NFL Combine results

To say Darron Lee had a outstanding combine would be an understatement.  Not only did he post the fastest 40 among LBs, he would have been the 7th fastest wide receiver and the 5th fastest RB.  His 133 inch broad jump was also #1 among LBs and #3 among all combine participants.  The performance didn’t stop there.  He was a top 10 finisher in almost all events, including his 35.5 inch vertical jump (5th among LBs), 7.12 second 3 cone drill (top 10 among LB), and 4.2 second 20 yard shuttle (3rd among LBs).  His physical tools cannot be doubted after he got a chance to show them off in Indianapolis.


Tackling – Lee is a proficient tackler, using speed and leverage to his advantage.  He typically makes low contact and wraps up well.  His tape is full of plays where he uses his long arms to bring down defenders while engaged by a blocker.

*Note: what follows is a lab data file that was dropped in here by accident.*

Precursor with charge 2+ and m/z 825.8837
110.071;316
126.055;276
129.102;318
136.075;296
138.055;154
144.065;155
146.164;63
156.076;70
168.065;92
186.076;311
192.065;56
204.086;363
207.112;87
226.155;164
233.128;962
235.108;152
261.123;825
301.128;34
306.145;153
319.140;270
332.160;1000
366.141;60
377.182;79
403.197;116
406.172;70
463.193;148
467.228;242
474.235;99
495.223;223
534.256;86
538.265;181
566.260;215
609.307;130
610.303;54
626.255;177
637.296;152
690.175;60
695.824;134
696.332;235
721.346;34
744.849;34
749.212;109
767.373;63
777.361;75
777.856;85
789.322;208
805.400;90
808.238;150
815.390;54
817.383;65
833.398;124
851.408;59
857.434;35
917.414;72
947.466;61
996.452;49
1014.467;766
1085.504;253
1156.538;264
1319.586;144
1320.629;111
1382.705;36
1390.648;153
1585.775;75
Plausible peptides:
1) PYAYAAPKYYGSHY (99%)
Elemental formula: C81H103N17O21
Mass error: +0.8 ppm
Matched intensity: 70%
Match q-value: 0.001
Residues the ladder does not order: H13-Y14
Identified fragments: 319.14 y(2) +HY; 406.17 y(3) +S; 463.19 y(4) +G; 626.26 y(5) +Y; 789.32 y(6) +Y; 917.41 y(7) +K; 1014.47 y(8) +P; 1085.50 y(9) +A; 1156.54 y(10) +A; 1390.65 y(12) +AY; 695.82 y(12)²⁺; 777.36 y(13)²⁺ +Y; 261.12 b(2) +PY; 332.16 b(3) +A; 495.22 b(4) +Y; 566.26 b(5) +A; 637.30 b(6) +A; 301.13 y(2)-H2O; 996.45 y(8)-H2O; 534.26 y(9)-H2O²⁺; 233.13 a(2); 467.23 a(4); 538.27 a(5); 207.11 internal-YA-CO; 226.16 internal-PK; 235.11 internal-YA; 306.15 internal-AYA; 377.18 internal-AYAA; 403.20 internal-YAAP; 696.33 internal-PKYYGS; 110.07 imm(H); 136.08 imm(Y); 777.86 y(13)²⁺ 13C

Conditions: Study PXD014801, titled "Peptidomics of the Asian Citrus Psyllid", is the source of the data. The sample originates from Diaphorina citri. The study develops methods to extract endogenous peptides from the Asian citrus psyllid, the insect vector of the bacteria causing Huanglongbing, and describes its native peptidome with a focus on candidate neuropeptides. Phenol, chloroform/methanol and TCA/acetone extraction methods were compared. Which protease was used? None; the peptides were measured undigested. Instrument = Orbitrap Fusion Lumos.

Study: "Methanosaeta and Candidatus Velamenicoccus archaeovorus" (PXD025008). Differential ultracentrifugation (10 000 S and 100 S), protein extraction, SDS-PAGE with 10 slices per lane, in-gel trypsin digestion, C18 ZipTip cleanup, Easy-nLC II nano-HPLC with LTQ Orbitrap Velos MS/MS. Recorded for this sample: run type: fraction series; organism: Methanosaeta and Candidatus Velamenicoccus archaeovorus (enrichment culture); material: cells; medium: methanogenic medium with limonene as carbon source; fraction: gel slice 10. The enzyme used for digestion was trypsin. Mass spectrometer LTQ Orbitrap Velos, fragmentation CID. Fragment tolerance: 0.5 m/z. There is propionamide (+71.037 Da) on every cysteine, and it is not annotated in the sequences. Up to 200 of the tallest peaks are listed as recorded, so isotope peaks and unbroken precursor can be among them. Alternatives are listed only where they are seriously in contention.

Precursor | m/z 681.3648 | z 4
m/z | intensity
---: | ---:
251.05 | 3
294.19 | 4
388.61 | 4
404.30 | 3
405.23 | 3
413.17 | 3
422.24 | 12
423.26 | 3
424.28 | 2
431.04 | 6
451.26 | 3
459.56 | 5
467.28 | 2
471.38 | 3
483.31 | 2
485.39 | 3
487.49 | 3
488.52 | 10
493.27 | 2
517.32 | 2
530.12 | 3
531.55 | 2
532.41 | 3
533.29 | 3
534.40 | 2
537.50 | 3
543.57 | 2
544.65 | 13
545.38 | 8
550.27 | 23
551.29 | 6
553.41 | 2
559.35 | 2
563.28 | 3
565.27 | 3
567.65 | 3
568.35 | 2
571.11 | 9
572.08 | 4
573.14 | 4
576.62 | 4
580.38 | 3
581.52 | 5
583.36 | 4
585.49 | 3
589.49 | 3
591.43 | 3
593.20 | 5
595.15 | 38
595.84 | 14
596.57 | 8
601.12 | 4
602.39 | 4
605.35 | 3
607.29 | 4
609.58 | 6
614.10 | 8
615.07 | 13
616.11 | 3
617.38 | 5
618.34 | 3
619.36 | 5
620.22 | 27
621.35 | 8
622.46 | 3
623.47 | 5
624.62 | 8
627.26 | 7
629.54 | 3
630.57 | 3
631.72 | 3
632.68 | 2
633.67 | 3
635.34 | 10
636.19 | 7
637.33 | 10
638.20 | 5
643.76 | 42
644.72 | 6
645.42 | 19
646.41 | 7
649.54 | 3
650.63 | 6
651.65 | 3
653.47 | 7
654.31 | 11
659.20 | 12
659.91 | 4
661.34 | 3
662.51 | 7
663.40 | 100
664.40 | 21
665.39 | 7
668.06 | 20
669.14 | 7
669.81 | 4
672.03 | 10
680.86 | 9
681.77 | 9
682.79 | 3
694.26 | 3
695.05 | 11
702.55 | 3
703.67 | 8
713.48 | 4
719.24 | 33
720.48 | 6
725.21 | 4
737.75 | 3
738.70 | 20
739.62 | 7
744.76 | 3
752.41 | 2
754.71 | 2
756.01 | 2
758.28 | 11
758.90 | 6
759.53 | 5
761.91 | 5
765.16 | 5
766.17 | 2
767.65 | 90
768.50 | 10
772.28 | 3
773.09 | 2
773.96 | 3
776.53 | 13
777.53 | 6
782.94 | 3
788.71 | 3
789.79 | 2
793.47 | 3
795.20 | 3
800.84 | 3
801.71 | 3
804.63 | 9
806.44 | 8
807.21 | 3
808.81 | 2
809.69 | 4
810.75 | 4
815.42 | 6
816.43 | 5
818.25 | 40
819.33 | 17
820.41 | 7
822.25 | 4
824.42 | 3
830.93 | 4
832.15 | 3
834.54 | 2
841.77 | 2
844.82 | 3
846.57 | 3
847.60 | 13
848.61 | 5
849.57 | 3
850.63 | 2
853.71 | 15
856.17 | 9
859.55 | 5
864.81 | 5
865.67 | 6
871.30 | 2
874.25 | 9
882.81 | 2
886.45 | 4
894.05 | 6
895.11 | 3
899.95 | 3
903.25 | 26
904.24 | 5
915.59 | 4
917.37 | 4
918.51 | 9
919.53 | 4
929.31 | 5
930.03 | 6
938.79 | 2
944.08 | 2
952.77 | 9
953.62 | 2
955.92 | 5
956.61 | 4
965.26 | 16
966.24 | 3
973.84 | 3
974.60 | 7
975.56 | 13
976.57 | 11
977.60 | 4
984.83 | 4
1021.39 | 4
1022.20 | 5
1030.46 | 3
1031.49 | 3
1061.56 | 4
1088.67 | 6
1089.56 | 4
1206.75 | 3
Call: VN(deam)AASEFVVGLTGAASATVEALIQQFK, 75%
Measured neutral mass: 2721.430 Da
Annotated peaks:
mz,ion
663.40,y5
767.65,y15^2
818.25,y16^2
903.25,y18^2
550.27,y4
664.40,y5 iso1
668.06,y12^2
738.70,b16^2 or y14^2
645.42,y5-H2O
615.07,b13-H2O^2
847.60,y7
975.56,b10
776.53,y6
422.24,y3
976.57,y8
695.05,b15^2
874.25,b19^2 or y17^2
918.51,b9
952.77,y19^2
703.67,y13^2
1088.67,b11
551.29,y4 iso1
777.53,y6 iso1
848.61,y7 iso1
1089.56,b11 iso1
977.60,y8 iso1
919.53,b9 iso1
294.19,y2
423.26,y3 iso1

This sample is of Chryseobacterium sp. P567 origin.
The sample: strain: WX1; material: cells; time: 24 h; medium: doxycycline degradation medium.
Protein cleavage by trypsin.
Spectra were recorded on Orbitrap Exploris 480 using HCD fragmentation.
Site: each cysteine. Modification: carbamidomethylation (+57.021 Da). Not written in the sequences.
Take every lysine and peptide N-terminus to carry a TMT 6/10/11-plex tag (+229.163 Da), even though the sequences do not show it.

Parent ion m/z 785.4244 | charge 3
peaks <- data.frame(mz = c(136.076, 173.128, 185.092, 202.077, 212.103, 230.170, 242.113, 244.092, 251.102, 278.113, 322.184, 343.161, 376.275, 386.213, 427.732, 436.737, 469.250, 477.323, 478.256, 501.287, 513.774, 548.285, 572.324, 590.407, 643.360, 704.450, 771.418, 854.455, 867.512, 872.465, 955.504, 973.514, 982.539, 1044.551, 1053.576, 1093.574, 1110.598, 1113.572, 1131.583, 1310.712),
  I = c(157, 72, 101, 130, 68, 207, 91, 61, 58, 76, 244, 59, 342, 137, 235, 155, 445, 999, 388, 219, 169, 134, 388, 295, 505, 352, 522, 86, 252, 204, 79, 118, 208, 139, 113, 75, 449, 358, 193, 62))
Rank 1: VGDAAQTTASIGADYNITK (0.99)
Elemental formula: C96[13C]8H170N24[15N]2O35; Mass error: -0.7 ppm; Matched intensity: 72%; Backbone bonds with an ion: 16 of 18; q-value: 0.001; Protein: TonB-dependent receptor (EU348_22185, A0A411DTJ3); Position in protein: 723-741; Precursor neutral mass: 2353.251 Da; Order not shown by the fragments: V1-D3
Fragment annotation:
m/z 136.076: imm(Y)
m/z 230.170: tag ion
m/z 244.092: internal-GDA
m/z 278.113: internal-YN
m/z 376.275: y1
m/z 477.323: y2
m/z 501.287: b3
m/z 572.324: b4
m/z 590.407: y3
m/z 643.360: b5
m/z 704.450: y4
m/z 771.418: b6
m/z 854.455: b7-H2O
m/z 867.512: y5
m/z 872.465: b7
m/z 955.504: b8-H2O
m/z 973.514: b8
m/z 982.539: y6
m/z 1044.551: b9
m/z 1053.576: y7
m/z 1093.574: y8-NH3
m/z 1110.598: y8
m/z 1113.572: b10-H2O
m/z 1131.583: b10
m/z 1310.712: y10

Instincts – I am impressed with the instincts Lee shows after playing LB <3 years.  At the very least, he appears decisive and aggressive in his decision making.  However, he does sometimes overrun plays or take bad angles and he won’t be able to rely on athleticism to make up for missteps at the next level.

Run Defense – If there’s an Achilles heel, it’s here.  And it’s a big one, as run defense makes up the majority of IDP stats for most elite IDP LBs.  It’s not that Lee is bad in run defense as much as he just hasn’t been asked to do it routinely.  He played “in the box” a disconcertingly small percent of the time.  His contributions will likely come from chasing down plays and shooting gaps.  If asked to take on and shed blockers, he’s likely to get tied up.